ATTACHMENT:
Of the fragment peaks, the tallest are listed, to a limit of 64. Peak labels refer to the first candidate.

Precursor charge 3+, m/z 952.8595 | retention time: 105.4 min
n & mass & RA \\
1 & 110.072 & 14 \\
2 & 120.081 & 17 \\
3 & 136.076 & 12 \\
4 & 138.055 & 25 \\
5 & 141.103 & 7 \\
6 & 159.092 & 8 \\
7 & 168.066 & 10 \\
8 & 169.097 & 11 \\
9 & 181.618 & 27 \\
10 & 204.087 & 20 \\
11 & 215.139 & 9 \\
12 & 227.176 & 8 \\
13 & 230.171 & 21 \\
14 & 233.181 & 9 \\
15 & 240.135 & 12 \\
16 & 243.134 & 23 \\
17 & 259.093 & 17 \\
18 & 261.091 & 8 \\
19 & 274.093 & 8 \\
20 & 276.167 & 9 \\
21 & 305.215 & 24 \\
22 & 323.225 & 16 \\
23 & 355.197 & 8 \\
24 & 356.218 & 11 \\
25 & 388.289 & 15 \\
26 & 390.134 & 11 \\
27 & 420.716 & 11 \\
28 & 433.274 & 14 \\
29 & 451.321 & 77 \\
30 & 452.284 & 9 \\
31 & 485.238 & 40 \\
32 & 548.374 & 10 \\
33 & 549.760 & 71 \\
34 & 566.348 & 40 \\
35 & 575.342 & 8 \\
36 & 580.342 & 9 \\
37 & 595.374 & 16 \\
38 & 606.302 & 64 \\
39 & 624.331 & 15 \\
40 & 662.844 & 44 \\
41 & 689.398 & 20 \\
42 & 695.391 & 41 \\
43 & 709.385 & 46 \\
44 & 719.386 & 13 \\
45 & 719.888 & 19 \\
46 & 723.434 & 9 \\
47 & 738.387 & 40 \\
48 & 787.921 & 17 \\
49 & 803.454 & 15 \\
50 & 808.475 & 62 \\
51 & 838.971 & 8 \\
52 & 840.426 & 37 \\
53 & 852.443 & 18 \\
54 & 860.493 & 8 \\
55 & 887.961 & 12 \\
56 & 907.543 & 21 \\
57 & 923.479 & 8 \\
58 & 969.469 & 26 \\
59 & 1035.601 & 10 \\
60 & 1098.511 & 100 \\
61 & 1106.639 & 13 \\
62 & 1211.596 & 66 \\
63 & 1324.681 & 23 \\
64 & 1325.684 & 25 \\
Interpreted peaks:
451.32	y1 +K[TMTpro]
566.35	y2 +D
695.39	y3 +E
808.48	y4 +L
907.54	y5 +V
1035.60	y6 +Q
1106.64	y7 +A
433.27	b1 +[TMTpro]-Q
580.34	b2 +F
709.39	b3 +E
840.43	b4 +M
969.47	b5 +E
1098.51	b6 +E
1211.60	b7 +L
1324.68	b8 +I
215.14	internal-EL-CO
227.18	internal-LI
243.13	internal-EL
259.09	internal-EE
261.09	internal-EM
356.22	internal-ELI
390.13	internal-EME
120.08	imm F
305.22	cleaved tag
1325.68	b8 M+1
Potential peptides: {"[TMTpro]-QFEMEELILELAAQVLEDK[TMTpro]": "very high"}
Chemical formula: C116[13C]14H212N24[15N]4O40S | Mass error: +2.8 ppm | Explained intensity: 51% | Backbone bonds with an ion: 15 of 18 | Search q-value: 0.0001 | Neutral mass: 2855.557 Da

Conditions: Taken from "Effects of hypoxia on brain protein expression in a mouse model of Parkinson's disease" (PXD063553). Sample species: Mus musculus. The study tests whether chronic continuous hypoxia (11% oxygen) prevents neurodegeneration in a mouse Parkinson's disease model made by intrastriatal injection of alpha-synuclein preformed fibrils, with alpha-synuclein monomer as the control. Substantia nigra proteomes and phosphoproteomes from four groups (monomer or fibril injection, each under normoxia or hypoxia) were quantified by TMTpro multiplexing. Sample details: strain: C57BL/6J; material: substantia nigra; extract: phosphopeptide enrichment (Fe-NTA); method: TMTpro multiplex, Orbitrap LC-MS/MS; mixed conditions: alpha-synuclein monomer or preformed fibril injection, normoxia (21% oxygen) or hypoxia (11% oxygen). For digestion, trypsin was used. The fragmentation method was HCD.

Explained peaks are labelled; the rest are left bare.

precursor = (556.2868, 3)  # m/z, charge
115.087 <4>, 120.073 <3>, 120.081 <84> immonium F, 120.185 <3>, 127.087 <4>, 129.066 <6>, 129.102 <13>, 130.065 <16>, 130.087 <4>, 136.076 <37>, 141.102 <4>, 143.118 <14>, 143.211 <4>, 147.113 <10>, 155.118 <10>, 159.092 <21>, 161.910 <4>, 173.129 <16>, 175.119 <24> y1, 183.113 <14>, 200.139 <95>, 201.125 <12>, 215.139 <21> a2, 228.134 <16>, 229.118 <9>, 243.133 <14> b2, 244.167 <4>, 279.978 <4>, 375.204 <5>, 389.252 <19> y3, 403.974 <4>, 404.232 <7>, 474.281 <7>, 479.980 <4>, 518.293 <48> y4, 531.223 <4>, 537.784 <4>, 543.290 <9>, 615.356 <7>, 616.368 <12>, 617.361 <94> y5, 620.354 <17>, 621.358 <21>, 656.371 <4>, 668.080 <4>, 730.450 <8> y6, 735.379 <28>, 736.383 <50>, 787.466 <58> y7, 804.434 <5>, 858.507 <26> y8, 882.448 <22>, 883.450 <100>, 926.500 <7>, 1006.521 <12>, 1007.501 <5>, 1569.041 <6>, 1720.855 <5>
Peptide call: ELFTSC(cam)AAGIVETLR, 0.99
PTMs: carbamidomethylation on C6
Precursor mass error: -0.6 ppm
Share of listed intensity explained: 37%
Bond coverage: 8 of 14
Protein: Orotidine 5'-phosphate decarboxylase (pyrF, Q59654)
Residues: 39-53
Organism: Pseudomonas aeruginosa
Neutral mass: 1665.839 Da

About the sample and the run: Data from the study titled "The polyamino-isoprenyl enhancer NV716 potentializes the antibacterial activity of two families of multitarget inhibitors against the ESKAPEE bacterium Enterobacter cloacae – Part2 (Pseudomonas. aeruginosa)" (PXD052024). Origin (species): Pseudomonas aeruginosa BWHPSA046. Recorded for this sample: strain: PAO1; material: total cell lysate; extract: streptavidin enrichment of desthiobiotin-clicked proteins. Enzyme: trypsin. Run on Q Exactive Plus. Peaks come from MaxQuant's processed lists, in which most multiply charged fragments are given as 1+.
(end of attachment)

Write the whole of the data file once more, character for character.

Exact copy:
Of the fragment peaks, the tallest are listed, to a limit of 64. Peak labels refer to the first candidate.

Precursor charge 3+, m/z 952.8595 | retention time: 105.4 min
n & mass & RA \\
1 & 110.072 & 14 \\
2 & 120.081 & 17 \\
3 & 136.076 & 12 \\
4 & 138.055 & 25 \\
5 & 141.103 & 7 \\
6 & 159.092 & 8 \\
7 & 168.066 & 10 \\
8 & 169.097 & 11 \\
9 & 181.618 & 27 \\
10 & 204.087 & 20 \\
11 & 215.139 & 9 \\
12 & 227.176 & 8 \\
13 & 230.171 & 21 \\
14 & 233.181 & 9 \\
15 & 240.135 & 12 \\
16 & 243.134 & 23 \\
17 & 259.093 & 17 \\
18 & 261.091 & 8 \\
19 & 274.093 & 8 \\
20 & 276.167 & 9 \\
21 & 305.215 & 24 \\
22 & 323.225 & 16 \\
23 & 355.197 & 8 \\
24 & 356.218 & 11 \\
25 & 388.289 & 15 \\
26 & 390.134 & 11 \\
27 & 420.716 & 11 \\
28 & 433.274 & 14 \\
29 & 451.321 & 77 \\
30 & 452.284 & 9 \\
31 & 485.238 & 40 \\
32 & 548.374 & 10 \\
33 & 549.760 & 71 \\
34 & 566.348 & 40 \\
35 & 575.342 & 8 \\
36 & 580.342 & 9 \\
37 & 595.374 & 16 \\
38 & 606.302 & 64 \\
39 & 624.331 & 15 \\
40 & 662.844 & 44 \\
41 & 689.398 & 20 \\
42 & 695.391 & 41 \\
43 & 709.385 & 46 \\
44 & 719.386 & 13 \\
45 & 719.888 & 19 \\
46 & 723.434 & 9 \\
47 & 738.387 & 40 \\
48 & 787.921 & 17 \\
49 & 803.454 & 15 \\
50 & 808.475 & 62 \\
51 & 838.971 & 8 \\
52 & 840.426 & 37 \\
53 & 852.443 & 18 \\
54 & 860.493 & 8 \\
55 & 887.961 & 12 \\
56 & 907.543 & 21 \\
57 & 923.479 & 8 \\
58 & 969.469 & 26 \\
59 & 1035.601 & 10 \\
60 & 1098.511 & 100 \\
61 & 1106.639 & 13 \\
62 & 1211.596 & 66 \\
63 & 1324.681 & 23 \\
64 & 1325.684 & 25 \\
Interpreted peaks:
451.32	y1 +K[TMTpro]
566.35	y2 +D
695.39	y3 +E
808.48	y4 +L
907.54	y5 +V
1035.60	y6 +Q
1106.64	y7 +A
433.27	b1 +[TMTpro]-Q
580.34	b2 +F
709.39	b3 +E
840.43	b4 +M
969.47	b5 +E
1098.51	b6 +E
1211.60	b7 +L
1324.68	b8 +I
215.14	internal-EL-CO
227.18	internal-LI
243.13	internal-EL
259.09	internal-EE
261.09	internal-EM
356.22	internal-ELI
390.13	internal-EME
120.08	imm F
305.22	cleaved tag
1325.68	b8 M+1
Potential peptides: {"[TMTpro]-QFEMEELILELAAQVLEDK[TMTpro]": "very high"}
Chemical formula: C116[13C]14H212N24[15N]4O40S | Mass error: +2.8 ppm | Explained intensity: 51% | Backbone bonds with an ion: 15 of 18 | Search q-value: 0.0001 | Neutral mass: 2855.557 Da

Conditions: Taken from "Effects of hypoxia on brain protein expression in a mouse model of Parkinson's disease" (PXD063553). Sample species: Mus musculus. The study tests whether chronic continuous hypoxia (11% oxygen) prevents neurodegeneration in a mouse Parkinson's disease model made by intrastriatal injection of alpha-synuclein preformed fibrils, with alpha-synuclein monomer as the control. Substantia nigra proteomes and phosphoproteomes from four groups (monomer or fibril injection, each under normoxia or hypoxia) were quantified by TMTpro multiplexing. Sample details: strain: C57BL/6J; material: substantia nigra; extract: phosphopeptide enrichment (Fe-NTA); method: TMTpro multiplex, Orbitrap LC-MS/MS; mixed conditions: alpha-synuclein monomer or preformed fibril injection, normoxia (21% oxygen) or hypoxia (11% oxygen). For digestion, trypsin was used. The fragmentation method was HCD.

Explained peaks are labelled; the rest are left bare.

precursor = (556.2868, 3)  # m/z, charge
115.087 <4>, 120.073 <3>, 120.081 <84> immonium F, 120.185 <3>, 127.087 <4>, 129.066 <6>, 129.102 <13>, 130.065 <16>, 130.087 <4>, 136.076 <37>, 141.102 <4>, 143.118 <14>, 143.211 <4>, 147.113 <10>, 155.118 <10>, 159.092 <21>, 161.910 <4>, 173.129 <16>, 175.119 <24> y1, 183.113 <14>, 200.139 <95>, 201.125 <12>, 215.139 <21> a2, 228.134 <16>, 229.118 <9>, 243.133 <14> b2, 244.167 <4>, 279.978 <4>, 375.204 <5>, 389.252 <19> y3, 403.974 <4>, 404.232 <7>, 474.281 <7>, 479.980 <4>, 518.293 <48> y4, 531.223 <4>, 537.784 <4>, 543.290 <9>, 615.356 <7>, 616.368 <12>, 617.361 <94> y5, 620.354 <17>, 621.358 <21>, 656.371 <4>, 668.080 <4>, 730.450 <8> y6, 735.379 <28>, 736.383 <50>, 787.466 <58> y7, 804.434 <5>, 858.507 <26> y8, 882.448 <22>, 883.450 <100>, 926.500 <7>, 1006.521 <12>, 1007.501 <5>, 1569.041 <6>, 1720.855 <5>
Peptide call: ELFTSC(cam)AAGIVETLR, 0.99
PTMs: carbamidomethylation on C6
Precursor mass error: -0.6 ppm
Share of listed intensity explained: 37%
Bond coverage: 8 of 14
Protein: Orotidine 5'-phosphate decarboxylase (pyrF, Q59654)
Residues: 39-53
Organism: Pseudomonas aeruginosa
Neutral mass: 1665.839 Da

About the sample and the run: Data from the study titled "The polyamino-isoprenyl enhancer NV716 potentializes the antibacterial activity of two families of multitarget inhibitors against the ESKAPEE bacterium Enterobacter cloacae – Part2 (Pseudomonas. aeruginosa)" (PXD052024). Origin (species): Pseudomonas aeruginosa BWHPSA046. Recorded for this sample: strain: PAO1; material: total cell lysate; extract: streptavidin enrichment of desthiobiotin-clicked proteins. Enzyme: trypsin. Run on Q Exactive Plus. Peaks come from MaxQuant's processed lists, in which most multiply charged fragments are given as 1+.